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We have learned about whole numbers and fractions. Mixed numbers are a combination of whole numbers and fractional numbers. We will learn how to convert mixed numbers into improper fractions. We will also learn the steps involved in the multiplication operation of mixed numbers....Read MoreRead Less

Mixed numbers, as the name suggests, are a mixture of numbers: whole numbers and proper fractions. Mixed numbers are mostly used to express numbers between two whole numbers.

We can use a mixed fraction to represent \(1+\frac{2}{3}\), a number between the whole numbers 1 and 2, to make the number easily readable.

\(12\frac{3}{5},~ 4\frac{6}{7}, ~5\frac{1}{2},~ \text {and}~10\frac{1}{3}\) are some examples of mixed fractions.

A mixed number is always made up of three parts. It will have a whole number and a fraction with a numerator and a denominator. The important point to note here is that the fractional part of a mixed number will always be a proper fraction.

Mixed numbers and improper fractions are essentially the same things. All mixed numbers can be expressed as improper fractions, and all improper fractions can be expressed as mixed numbers. It is easier to perform mathematical operations on improper fractions. On the other hand, mixed numbers help us quickly find where the number lies on the number line.

Consider the mixed number \(a\frac{b}{c}\). To convert this mixed number into an improper fraction, we need to follow these steps.

\(a\frac{b}{c}~=~\frac{a~\times~c~+b}{c}\)

**For example,** \(2\frac{2}{3}~=~\frac{2~\times~ 3~+~2}{3}~=~\frac{6~+~2}{3}~=~\frac{8}{3}\)

It is easy to convert an improper fraction into a mixed number. Divide the numerator of the improper fraction by its denominator, and then write the result as follows:

\(Mixed~ fraction~=~Quotient\frac{Remainder}{Denomination}\)

**For example,** let’s find write \(\frac{13}{2}\) as a mixed number.

So, \(\frac{13}{2}~=~6\frac{1}{2}\).

At first glance, the multiplication of two mixed numbers might seem tricky. But, mixed numbers can be easily multiplied by either converting them into improper fractions or using an imaginary area model for multiplication.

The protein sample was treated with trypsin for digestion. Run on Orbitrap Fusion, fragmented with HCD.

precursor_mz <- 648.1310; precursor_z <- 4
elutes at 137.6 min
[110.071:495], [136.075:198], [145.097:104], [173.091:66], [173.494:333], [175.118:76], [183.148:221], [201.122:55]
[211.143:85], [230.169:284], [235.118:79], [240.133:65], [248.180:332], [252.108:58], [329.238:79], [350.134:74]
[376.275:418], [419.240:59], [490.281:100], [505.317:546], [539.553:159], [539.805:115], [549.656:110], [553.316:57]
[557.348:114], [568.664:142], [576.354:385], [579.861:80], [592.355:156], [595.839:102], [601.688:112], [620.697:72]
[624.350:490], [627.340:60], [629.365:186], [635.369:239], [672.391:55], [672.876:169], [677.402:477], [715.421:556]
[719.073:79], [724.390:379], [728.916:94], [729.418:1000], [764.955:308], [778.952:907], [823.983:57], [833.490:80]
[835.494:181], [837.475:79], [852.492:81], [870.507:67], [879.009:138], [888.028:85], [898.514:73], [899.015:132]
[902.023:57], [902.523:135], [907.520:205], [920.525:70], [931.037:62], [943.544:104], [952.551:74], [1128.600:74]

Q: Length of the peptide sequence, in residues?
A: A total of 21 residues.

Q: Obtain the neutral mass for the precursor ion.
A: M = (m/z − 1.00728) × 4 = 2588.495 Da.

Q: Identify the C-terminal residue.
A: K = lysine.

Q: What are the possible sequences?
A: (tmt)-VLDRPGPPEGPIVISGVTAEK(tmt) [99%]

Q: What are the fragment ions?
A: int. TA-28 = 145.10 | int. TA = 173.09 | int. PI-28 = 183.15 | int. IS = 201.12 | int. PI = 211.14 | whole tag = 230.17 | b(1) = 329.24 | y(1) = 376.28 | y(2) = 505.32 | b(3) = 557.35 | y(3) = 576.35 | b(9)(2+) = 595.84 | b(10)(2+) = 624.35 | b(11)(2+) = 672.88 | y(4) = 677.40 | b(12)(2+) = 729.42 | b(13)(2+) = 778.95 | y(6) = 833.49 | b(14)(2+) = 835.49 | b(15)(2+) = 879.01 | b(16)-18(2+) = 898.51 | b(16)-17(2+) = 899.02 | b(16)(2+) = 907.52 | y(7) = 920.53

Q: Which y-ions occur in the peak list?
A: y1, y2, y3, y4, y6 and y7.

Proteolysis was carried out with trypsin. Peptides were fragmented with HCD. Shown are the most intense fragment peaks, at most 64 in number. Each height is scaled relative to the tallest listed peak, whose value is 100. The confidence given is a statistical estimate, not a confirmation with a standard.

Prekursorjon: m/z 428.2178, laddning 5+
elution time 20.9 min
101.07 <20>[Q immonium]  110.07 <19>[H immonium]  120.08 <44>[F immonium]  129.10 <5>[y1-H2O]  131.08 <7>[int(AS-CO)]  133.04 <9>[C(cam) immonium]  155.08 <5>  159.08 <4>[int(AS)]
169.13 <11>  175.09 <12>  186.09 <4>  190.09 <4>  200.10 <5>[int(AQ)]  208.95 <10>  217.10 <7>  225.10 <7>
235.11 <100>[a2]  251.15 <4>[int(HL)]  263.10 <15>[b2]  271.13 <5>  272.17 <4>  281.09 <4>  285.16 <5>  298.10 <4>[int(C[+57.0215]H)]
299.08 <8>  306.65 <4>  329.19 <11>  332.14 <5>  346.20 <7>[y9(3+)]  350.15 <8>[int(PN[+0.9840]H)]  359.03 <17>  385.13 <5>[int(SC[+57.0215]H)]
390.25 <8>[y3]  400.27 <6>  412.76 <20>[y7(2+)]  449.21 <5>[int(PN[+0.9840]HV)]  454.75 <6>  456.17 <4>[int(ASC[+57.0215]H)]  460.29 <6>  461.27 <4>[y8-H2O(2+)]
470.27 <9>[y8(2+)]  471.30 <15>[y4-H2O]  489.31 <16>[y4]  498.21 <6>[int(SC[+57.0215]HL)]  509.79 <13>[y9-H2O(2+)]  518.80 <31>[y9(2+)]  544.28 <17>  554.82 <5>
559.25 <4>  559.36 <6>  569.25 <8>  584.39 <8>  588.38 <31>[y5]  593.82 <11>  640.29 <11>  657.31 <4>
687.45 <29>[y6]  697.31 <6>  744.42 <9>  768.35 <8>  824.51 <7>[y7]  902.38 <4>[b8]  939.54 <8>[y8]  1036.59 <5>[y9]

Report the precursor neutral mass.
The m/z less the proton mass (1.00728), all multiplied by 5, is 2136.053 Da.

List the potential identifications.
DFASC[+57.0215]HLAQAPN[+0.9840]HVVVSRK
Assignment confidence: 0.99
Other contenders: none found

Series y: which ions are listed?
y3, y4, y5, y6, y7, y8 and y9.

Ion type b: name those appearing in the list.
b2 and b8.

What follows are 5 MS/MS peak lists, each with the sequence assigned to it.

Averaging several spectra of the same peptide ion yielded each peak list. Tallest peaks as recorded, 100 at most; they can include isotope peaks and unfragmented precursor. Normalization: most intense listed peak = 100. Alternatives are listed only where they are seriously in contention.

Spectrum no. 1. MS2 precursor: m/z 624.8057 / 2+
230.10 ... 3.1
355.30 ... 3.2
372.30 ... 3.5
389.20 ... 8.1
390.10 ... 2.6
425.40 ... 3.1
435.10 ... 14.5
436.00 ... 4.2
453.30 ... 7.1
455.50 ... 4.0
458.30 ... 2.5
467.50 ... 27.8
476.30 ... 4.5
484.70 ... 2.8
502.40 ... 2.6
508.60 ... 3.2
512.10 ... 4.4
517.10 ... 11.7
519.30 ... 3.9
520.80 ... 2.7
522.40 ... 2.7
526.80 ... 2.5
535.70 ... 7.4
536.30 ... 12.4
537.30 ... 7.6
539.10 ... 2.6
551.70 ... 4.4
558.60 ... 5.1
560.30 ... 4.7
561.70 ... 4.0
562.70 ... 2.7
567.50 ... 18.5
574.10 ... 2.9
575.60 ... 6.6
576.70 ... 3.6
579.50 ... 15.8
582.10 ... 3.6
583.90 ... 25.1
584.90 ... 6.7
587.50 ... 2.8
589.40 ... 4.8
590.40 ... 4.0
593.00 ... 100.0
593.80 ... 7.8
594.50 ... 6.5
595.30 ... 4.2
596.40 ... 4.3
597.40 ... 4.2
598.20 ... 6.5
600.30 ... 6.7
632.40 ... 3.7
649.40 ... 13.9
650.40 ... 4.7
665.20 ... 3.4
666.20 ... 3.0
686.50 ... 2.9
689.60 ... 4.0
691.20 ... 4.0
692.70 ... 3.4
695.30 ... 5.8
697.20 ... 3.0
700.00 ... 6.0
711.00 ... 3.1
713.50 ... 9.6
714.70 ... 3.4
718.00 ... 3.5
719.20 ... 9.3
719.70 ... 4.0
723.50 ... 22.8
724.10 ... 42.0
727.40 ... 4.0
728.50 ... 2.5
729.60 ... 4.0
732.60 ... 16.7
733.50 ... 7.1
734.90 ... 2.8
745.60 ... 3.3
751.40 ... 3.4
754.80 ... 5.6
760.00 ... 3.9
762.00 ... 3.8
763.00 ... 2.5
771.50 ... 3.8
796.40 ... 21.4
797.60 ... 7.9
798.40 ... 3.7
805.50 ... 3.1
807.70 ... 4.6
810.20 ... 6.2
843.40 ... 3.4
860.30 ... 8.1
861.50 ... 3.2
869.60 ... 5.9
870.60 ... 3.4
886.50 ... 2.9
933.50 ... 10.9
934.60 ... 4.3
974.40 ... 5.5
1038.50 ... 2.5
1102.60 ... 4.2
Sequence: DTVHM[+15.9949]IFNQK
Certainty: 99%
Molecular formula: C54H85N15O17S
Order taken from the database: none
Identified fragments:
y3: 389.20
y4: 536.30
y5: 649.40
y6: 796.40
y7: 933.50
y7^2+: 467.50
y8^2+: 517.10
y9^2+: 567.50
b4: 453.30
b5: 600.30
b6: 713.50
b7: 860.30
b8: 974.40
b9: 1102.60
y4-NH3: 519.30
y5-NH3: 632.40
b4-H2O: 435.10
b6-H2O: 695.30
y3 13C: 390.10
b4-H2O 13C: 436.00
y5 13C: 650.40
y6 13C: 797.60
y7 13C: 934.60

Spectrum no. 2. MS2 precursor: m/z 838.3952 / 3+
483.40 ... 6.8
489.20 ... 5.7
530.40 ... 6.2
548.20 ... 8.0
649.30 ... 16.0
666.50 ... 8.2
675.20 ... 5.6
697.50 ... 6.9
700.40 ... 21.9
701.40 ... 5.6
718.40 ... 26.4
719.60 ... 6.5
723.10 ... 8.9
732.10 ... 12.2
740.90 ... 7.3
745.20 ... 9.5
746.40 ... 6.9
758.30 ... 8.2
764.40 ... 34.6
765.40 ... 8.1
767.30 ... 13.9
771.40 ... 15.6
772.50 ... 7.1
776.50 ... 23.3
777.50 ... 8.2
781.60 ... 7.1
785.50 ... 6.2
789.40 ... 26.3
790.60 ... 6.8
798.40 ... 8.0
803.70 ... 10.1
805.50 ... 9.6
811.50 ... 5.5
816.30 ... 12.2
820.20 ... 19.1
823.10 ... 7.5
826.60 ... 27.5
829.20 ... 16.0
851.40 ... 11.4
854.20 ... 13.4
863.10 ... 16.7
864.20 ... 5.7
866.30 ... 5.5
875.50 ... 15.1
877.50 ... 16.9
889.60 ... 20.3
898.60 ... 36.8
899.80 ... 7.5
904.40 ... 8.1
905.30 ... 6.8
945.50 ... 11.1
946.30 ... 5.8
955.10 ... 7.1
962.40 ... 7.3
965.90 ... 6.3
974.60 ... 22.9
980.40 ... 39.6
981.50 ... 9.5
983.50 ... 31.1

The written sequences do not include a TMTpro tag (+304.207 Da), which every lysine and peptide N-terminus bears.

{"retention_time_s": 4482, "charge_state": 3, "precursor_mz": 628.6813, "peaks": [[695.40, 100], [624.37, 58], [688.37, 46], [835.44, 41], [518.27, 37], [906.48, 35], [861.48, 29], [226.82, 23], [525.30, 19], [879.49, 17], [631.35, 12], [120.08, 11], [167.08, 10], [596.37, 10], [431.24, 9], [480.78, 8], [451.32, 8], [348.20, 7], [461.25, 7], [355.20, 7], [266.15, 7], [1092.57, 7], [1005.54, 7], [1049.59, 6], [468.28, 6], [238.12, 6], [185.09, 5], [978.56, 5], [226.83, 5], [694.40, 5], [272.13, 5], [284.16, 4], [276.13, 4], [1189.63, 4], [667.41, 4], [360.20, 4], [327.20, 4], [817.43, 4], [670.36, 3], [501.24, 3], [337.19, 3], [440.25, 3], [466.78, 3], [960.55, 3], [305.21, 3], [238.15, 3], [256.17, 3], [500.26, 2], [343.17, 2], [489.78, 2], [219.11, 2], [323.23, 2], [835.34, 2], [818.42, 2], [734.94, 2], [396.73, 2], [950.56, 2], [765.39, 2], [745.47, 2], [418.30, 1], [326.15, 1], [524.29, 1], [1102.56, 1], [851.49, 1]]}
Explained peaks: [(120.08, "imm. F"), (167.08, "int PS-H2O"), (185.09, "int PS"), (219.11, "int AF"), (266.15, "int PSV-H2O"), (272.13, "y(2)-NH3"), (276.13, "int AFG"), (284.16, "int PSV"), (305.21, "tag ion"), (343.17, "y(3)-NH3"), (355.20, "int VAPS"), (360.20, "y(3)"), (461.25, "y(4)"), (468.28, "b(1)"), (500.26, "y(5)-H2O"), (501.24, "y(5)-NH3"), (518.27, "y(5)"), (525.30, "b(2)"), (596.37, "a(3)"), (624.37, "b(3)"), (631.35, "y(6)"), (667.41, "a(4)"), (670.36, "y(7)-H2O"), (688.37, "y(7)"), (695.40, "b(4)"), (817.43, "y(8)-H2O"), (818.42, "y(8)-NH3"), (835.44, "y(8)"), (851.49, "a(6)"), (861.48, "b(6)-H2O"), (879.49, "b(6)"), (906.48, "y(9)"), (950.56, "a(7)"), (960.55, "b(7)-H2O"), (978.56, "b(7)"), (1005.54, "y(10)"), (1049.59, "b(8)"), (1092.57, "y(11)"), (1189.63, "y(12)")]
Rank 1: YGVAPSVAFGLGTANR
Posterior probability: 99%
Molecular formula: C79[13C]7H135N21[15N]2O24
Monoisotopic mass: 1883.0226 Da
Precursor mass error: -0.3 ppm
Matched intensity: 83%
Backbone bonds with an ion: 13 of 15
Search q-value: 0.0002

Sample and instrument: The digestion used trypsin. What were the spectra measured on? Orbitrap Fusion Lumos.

**1. Multiplication of mixed numbers using improper fractions:**

To multiply two mixed numbers, we can convert the two mixed numbers into improper fractions.

**Example:** \(2\frac{3}{5}~\times~ 4\frac{2}{3}\)

\(2\frac{3}{5}\) can be written as

\(\frac{2~\times~ 5~+~3}{5}~=~\frac{13}{5}\)

\(4\frac{2}{3}\) can be written as

\(\frac{4~\times~ 3~+~2}{3}~=~\frac{14}{3}\)

Now, the two mixed numbers can be multiplied easily.

\(2\frac{3}{5}~\times ~4\frac{2}{3}~=~\frac{13}{5}~\times ~\frac{14}{3}~=~\frac{13~\times ~14}{5~\times~ 3}\)

\(=\frac{182}{15}\) or \(12\frac{2}{15}\)

2)**Multiplication using the area model:**

Two mixed numbers can be multiplied using an imaginary area model. This gives us a better understanding of the true meaning of multiplication of mixed numbers. Let’s use the same numbers in this case.

\(2\frac{3}{5}~\times ~4\frac{2}{3}\)

**Step 1:** Write each number as a sum.

\(2\frac{3}{5}~=2~+~\frac{3}{5}\) and \(4\frac{2}{3}~=~4~+~\frac{2}{3}\)

**Step 2:** Draw an area model that represents the product of the sums.

**Step 3:** Find the sum of the areas of the sections.

\(8~+~\left(\frac{12}{5}~+~\frac{4}{3}~+~\frac{2}{5}\right)\)

\(8~+~\left(\frac{12~\times~ 3}{5~\times ~3}~+~\frac{4~\times~ 5}{3~\times~ 5}~+~\frac{2~\times ~3}{5\times 3}\right)\) Take LCM of denominator

\(8~+~\frac{36~+~20+~6}{15}\) Simplify

\(8~+~\frac{62}{15}\) Add the fraction

Converting improper fractions into mixed numbers:

\(8~+~\frac{15~\times ~4~+~2}{15}~=~8~+~4~+~\frac{2}{15}~=~12\frac{2}{15}\)